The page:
An often-overlooked way to improve processes is to take a walk through the plant and observe. In Lean this is referred to as going to the Gemba (point of work). Here is a “before” picture of what we found at one company:
The shelves aren’t labeled, there are things grouped together that are similar but not the same, and it looks a little bit like my garage. Workers are wasting time because they have to search for what they need instead of taking it off a clearly marked shelf.
Somewhere in here are latex gloves, which are a key supply item for this particular company. If they run out, they can’t make their product. When there is an uncertain supply of something so critical, workers begin to hide boxes of gloves to ensure that they’ll have them when they need them.
When we reorganized this supply room we implemented a Kanban system, which uses a visual indicator to show when the item needs to be replenished. You never run out when this system is used correctly.
After setting this up, we asked the workers to please bring back the boxes of the gloves that they had stashed away, and suddenly we had a truckload of latex gloves. Think of the money that was literally lying around the production floor in latex gloves, not to mention the space that was being taken up. Having supplies readily available on clearly marked shelves saved time and improved labor productivity. This particular process improvement took only two days to set up, including communicating with suppliers.
This was easy to fix, but the larger story is that a messy supply area is more than just a mess – it’s an indication of a lack of operations discipline. There’s probably more going on in this company than meets the eye.
© 2013 Rick Pay – All rights reserved.
When companies are developing requirements for their suppliers, they often define in great detail how the supplier will deliver the materials and products and how they will offer support. Companies often stipulate that suppliers carry a certain level of inventory to provide a high service level. For instance, many companies require the supplier to hold 30 days of stock on hand.
You Pay for What You Require
At first glance this might seem to make sense, but the reality is that when you specify how suppliers are to do their job, they will charge you for what you require them to do. Those costs will either be built in to the part price or added as a service charge or surcharge. When I was VP Operations for a manufacturer, one of our sister companies used consigned inventory and required 30 days stocking levels at the supplier. The supplier charged them a five percent surcharge for doing so.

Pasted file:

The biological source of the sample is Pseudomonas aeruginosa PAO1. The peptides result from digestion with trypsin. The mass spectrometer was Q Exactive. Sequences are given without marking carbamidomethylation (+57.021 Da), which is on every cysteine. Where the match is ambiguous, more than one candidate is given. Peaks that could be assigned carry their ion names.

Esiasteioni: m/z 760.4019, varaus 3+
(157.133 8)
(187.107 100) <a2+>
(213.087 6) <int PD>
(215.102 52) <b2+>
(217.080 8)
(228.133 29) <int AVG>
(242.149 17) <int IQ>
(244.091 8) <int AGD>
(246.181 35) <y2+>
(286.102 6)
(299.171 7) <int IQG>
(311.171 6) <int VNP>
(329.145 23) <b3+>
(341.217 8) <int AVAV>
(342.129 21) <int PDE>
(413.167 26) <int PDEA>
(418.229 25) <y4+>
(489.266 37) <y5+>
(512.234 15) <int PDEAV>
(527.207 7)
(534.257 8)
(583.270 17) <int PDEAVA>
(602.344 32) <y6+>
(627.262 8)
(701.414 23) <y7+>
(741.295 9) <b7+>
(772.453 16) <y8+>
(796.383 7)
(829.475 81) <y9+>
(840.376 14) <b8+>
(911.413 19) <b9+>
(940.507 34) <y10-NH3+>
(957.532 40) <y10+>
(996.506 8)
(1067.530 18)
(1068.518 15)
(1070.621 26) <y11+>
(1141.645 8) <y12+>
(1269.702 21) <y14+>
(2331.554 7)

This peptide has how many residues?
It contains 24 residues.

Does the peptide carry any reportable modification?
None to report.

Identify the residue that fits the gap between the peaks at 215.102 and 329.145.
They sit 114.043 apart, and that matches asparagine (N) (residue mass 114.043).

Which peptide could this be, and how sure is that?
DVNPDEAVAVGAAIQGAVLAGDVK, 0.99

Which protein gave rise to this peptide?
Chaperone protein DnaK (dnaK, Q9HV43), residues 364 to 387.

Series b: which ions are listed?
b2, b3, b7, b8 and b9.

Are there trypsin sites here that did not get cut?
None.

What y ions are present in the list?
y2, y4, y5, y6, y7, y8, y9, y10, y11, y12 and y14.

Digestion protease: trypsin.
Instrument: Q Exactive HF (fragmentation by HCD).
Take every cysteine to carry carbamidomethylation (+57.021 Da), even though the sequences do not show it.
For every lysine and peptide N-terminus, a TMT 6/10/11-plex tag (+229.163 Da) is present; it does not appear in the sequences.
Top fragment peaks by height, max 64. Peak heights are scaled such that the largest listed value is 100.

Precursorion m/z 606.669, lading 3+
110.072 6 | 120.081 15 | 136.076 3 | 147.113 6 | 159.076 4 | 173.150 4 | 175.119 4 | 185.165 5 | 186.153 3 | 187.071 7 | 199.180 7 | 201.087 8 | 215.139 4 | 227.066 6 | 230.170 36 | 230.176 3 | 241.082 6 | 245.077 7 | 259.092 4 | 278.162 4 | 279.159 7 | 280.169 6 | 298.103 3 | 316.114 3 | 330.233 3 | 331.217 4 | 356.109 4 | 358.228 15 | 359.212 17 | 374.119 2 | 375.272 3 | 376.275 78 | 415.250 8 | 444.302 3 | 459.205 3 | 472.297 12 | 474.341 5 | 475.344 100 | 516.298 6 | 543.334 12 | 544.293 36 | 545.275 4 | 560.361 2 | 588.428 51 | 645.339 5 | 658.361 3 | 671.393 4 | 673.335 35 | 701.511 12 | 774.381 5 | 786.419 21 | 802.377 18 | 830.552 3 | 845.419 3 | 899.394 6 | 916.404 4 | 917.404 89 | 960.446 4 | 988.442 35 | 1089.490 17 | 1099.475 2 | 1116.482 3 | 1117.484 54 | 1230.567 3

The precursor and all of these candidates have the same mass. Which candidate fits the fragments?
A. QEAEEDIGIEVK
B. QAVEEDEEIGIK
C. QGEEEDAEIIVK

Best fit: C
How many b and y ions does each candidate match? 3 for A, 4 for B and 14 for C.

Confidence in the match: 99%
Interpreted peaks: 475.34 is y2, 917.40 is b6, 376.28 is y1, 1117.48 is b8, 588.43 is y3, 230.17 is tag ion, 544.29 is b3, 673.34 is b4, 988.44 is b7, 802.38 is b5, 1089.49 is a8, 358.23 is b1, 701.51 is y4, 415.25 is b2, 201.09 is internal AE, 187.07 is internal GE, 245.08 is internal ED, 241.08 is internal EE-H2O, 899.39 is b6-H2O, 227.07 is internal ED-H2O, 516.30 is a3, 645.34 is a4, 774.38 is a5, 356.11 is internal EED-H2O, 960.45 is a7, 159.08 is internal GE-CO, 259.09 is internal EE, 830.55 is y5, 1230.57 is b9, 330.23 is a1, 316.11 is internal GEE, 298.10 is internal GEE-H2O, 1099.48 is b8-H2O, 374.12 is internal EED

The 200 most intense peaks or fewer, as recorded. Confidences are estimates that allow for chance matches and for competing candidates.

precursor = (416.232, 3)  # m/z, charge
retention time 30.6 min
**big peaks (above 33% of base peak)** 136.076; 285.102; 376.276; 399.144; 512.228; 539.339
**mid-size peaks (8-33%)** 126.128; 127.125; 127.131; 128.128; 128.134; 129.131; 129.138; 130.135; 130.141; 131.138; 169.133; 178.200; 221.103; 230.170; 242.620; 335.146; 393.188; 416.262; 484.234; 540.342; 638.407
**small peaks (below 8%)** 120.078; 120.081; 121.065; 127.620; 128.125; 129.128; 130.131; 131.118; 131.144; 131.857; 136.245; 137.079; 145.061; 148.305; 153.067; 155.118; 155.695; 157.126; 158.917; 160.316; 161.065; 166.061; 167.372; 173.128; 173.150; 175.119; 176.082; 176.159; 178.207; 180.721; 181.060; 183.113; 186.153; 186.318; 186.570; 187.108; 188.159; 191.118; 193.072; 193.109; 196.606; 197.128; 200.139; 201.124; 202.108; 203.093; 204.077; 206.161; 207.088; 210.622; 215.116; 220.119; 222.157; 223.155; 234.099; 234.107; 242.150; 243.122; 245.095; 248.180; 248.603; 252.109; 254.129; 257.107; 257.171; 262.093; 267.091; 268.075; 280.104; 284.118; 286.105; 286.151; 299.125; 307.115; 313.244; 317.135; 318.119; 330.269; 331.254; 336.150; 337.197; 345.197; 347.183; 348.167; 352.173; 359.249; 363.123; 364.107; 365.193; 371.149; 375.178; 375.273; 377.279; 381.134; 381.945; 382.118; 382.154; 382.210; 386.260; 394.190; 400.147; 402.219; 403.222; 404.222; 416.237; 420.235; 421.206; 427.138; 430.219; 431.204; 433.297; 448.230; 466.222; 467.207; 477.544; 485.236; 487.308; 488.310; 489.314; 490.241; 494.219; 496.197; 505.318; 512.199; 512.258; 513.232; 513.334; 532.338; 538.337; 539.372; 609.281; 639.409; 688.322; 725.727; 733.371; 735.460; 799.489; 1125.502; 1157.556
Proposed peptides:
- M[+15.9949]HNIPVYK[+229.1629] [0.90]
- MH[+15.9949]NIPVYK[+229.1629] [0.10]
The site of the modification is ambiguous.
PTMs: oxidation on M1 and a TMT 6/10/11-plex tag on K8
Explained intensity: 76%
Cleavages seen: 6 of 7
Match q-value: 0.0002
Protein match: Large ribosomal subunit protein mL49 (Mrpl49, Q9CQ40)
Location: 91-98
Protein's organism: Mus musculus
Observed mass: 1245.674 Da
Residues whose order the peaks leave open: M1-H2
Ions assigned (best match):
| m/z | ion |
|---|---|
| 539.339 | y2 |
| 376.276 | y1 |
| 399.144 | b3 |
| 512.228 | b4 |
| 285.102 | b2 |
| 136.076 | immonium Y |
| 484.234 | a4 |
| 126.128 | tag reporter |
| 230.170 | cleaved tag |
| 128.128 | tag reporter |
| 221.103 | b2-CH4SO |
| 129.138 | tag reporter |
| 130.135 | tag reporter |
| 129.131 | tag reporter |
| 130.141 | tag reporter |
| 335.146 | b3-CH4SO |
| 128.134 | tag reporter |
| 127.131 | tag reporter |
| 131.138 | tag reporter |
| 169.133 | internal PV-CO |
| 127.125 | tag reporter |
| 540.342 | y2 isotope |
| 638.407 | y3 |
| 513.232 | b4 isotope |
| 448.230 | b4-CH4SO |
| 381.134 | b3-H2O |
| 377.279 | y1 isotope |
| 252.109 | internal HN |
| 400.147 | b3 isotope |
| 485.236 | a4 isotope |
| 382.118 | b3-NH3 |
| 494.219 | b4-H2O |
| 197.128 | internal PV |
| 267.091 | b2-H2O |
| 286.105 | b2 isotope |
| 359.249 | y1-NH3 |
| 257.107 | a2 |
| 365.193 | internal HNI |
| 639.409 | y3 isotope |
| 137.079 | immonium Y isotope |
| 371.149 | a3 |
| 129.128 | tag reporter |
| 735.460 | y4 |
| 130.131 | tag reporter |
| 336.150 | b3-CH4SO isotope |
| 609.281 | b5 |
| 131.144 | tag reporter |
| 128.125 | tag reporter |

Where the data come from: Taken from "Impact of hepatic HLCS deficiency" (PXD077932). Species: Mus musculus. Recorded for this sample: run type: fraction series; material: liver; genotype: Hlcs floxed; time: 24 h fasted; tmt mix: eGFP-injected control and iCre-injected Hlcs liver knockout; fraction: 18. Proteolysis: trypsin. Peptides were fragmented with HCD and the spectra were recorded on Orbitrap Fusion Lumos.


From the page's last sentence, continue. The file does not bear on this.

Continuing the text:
Tell Suppliers What You Want, Not How to Provide It
In a true supplier partnership the customer defines outcomes, not methodology. For instance, if you want just in time delivery, say so. If you want to use Kanban, say so. If you want 99.8% perfect order execution, say so. Specify the outcome, not the method. This allows the supplier to use whatever means they need to meet your requirements. The process is theirs, not yours. They won’t add a surcharge, the service will be better and the total cost of materials will be lower.
©2013 – Rick Pay – All Rights Reserved
Recently a client asked how purchasing activities change in a Lean environment. In both manufacturing and distribution, Lean or Toyota Production System (TPS) implementation affects material flow from suppliers to production. The focus on waste reduction can translate to lower materials cost.
Here are three ways that purchasing methods and activities look different in a Lean light:
Speed Without Waste
First, materials flow to the lines tends to be more “Just-In-Time.” Smaller, more frequent batches drive Purchasing to use blanket purchase orders with frequent, usually daily, releases. To prevent stock-outs while keeping inventory (one of the seven wastes of TPS) low, many companies use auto-replenishment systems such as Kanban and Vendor Managed Inventory (VMI).